Think acting and football don’t go hand in hand?
Keep an eye on Joe Burrow while he acts like he wants to play football in Cincinnati.
For the first time ever, the year’s biggest entertainment spectacles — the Super Bowl and the Oscars — have staked out consecutive Sundays.
It’s also the first time Las Vegas officially has had the Raiders for either of them.
To celebrate this convergence, as well as the team’s rich 60-year history, here’s a look at how some former Raiders have fared in Hollywood:
Best actor: Carl Weathers
Weathers made a far bigger name for himself in Hollywood than the NFL, where he played just eight games, all of them with the Raiders. As an actor, though, he’s shown his range with roles as varied as Apollo Creed in the “Rocky” franchise, alligator-hating golfer Chubbs Peterson in “Happy Gilmore,” bounty agent Greef Karga in “The Mandalorian” and his biggest stretch: cheapskate acting coach Carl Weathers in “Arrested Development.”
Best supporting actor: Howie Long
It isn’t so much that the Hall of Famer, who spent the entirety of his 13-season career with the Raiders, is a terrific thespian — although he was pretty good in those old Radio Shack commercials with Teri Hatcher. It’s that he was so much better in a supporting role as John Travolta’s main goon in the stolen-nuke thriller “Broken Arrow” than he was in his only leading role, battling escaped convicts and a wildfire, in 1998’s “Firestorm.”
Best career: Fred Williamson
It’s hard to imagine anyone having a better time than the man nicknamed “The Hammer.” A Raider for four seasons, Williamson retired in 1967 and spent the next decade as one of the biggest names in blaxploitation movies thanks to films such as “Black Caesar” and “Hell Up in Harlem.” He was in the TV version of “Star Trek” and the movie version of “MASH.” His production company — founded in the mid-1970s to utilize his skills as an actor, writer and director — has cranked out more than 20 movies, including ones co-starring other blaxploitation legends such as Pam Grier, Richard Roundtree and fellow NFL alum Jim Brown. Williamson beat the Raiders to Las Vegas in 2007 as the driving force behind the movie “Vegas Vampires.”
Best taste: Nnamdi Asomugha
The shutdown cornerback and first-round pick was a Raider from 2003 to ’10. Since retiring after the 2013 season, he’s starred in and produced “Crown Heights,” the winner of the audience award at the 2017 Sundance Film Festival. He executive-produced Netflix’s acclaimed “Beasts of No Nation” and “Harriet,” whose star Cynthia Erivo is nominated for best actress at this year’s Oscars. He’s starring on Broadway alongside Blair Underwood and David Alan Grier in “A Soldier’s Play.” Perhaps the best arbiter of his taste: Asomugha has been married to Kerry Washington since 2013.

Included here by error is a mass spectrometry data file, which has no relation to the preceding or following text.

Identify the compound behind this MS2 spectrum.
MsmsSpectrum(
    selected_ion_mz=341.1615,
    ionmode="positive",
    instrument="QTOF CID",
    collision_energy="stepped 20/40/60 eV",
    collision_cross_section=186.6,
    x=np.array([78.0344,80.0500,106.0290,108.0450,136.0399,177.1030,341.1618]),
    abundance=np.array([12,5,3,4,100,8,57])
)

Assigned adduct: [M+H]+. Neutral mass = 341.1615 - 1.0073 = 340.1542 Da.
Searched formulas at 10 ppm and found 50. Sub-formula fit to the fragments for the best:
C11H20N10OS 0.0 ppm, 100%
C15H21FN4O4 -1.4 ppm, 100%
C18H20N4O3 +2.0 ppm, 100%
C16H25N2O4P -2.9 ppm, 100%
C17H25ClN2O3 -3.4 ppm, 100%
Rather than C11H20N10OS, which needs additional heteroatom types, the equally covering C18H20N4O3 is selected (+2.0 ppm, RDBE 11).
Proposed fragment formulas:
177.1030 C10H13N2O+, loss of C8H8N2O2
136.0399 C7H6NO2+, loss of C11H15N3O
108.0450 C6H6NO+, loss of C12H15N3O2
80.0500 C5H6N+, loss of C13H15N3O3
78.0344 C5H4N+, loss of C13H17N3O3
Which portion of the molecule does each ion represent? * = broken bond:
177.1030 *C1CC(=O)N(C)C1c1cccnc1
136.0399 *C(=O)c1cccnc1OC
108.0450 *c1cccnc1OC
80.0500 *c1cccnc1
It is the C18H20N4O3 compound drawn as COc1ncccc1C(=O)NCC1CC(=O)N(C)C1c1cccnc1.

Best performance buried beneath prosthetics: John Matuszak
Upon retiring in 1981 after six seasons with the Raiders, Matuszak became a staple of 1980s television, with appearances on shows including “The Dukes of Hazzard,” “Miami Vice” and “The A-Team.” His distinctive look was perfect for bikers or outlaws, but his most famous role — the disfigured, Baby Ruth-loving Sloth in “The Goonies” — rendered him virtually unrecognizable.
Best actor in a movie everyone claims to hate but was still popular enough to spawn six sequels, a cartoon and a live-action TV series: Bubba Smith
The top overall pick in the 1967 draft, Smith spent the 1973-74 seasons with the Raiders. His prolific acting career dates back to that first year in Oakland with an appearance playing himself on “The Odd Couple.” The popular Miller Lite pitchman is best remembered by movie fans, though, as Moses Hightower, the gentle giant and former florist in the “Police Academy” franchise.
Best actor who’s worked almost exclusively in Adam Sandler projects: Bill Romanowski
The linebacker spent 16 seasons in the league, the final two with the Raiders in 2002-03. Of Romanowski’s eight acting credits listed on IMDb, five — “Blended,” “Jack and Jill,” “Bedtime Stories,” “The Benchwarmers” and “The Longest Yard” — starred or were produced by the “Saturday Night Live” alum.